Also note the zram swap size of more than 3 Gbyte after installation according to our instructions.

The shortcut.

TensorFlow is installed by a Google software installer called Bazel. In the end, Bazel generates a wheel to install the TensorFlow Python version or a tarball when it comes to installing the C++ version. Both methods are well known to Raspberry Pi users. We have posted the Bazel outcomes on our GitHub page. Feel free to use these shortcuts. The whole TensorFlow installation procedure from start to end takes many hours (±33 for Python, ±10 for the C++ library). With all the tedious work already done, it takes still one hour to install TensorFlow 2.2.0 on your Raspberry 64-bit OS. For the diehards, the complete procedure is covered later in this manual.
TensorFlow 2.2.0 for Python 3.
The whole shortcut procedure is found below. The wheel was too large to store at GitHub, so Google drive is used. Please make sure you have latest pip3 and python3 version installed, otherwise, pip may comes with the message ".whl is not a supported wheel on this platform".
Note also sudo pip3 install Cython==0.29.16. Without the version 0.29.16 directive, the h5py installation fails.
Python check.
Check your Python3 version. Each version needs a unique wheel. Currently, the Raspberry Pi 64-bit operating system uses Python 3.7.3. So you need to download tensorflow-2.2.0-cp37-cp37m-linux_aarch64.whl. Undoubtedly, the Python version will upgrade over time and you will need a different wheel. See out GitHub page for all the wheels.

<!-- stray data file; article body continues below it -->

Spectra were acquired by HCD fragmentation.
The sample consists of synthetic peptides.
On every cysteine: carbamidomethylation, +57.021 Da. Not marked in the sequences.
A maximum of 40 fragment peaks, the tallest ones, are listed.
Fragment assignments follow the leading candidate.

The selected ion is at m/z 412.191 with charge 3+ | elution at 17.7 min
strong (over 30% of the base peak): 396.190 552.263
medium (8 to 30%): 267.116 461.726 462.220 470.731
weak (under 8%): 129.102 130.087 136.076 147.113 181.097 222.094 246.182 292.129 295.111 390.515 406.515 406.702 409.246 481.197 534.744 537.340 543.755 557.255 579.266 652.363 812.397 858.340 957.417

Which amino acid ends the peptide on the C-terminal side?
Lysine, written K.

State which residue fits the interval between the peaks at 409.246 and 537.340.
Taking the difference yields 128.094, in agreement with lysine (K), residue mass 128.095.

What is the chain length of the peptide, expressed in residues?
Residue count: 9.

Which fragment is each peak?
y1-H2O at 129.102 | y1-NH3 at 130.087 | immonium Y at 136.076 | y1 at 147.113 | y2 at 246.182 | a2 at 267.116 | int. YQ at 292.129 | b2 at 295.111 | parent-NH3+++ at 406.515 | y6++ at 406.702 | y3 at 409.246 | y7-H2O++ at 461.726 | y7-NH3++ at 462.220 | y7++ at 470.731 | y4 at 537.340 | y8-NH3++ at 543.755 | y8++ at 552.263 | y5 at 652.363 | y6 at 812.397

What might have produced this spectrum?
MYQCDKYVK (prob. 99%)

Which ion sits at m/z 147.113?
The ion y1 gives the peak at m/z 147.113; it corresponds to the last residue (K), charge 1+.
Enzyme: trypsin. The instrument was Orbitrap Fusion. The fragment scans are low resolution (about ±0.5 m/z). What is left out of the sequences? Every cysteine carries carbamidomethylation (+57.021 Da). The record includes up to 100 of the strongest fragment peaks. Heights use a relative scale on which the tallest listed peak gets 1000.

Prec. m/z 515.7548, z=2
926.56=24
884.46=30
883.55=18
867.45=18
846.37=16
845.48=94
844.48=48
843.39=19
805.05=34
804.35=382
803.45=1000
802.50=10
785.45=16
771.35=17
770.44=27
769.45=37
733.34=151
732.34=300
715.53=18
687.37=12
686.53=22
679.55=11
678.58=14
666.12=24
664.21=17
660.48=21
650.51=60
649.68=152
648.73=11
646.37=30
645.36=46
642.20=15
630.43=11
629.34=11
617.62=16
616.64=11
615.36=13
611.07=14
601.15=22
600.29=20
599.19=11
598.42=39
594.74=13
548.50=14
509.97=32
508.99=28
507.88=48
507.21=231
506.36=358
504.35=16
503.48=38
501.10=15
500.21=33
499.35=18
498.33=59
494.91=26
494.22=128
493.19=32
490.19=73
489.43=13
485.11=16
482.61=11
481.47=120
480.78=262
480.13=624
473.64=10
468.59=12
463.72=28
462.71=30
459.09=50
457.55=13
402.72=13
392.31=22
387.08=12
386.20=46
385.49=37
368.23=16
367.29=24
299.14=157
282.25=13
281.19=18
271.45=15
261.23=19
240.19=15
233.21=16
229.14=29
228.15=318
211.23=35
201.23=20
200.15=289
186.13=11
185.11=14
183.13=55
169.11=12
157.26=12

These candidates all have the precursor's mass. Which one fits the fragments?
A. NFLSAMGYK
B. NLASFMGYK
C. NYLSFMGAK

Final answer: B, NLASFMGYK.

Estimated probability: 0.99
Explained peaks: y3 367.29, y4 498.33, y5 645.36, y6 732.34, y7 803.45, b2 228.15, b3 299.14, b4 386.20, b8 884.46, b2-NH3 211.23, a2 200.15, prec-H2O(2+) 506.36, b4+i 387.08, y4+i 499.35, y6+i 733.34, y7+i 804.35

Python version check

# get a fresh start (remember, the 64-bit OS is still under development)
$ sudo apt-get update
$ sudo apt-get upgrade
# remove old versions, if not placed in a virtual environment (let pip search for them)
$ sudo pip uninstall tensorflow
$ sudo pip3 uninstall tensorflow
# install the dependencies (if not already onboard)
$ sudo apt-get install gfortran
$ sudo apt-get install libhdf5-dev libc-ares-dev libeigen3-dev
$ sudo apt-get install libatlas-base-dev libopenblas-dev libblas-dev
$ sudo apt-get install liblapack-dev
$ sudo pip3 install pybind11
$ sudo pip3 install Cython==0.29.16
# install h5py with Cython version 0.29.16 (± 6 min @1950 MHz)
$ sudo pip3 install h5py
# upgrade setuptools 40.8.0 -> 47.1.1
$ sudo pip3 install --upgrade setuptools
# install gdown to download from Google drive
$ pip3 install gdown
# set PATH
$ export PATH=$PATH:/home/pi/.local/bin
# download the wheel
$ gdown https://drive.google.com/uc?id=1fR9lsi_bsI_npPFB-wZyvgjbO0V9FbMf
# install TensorFlow (± 63 min @1950 MHz)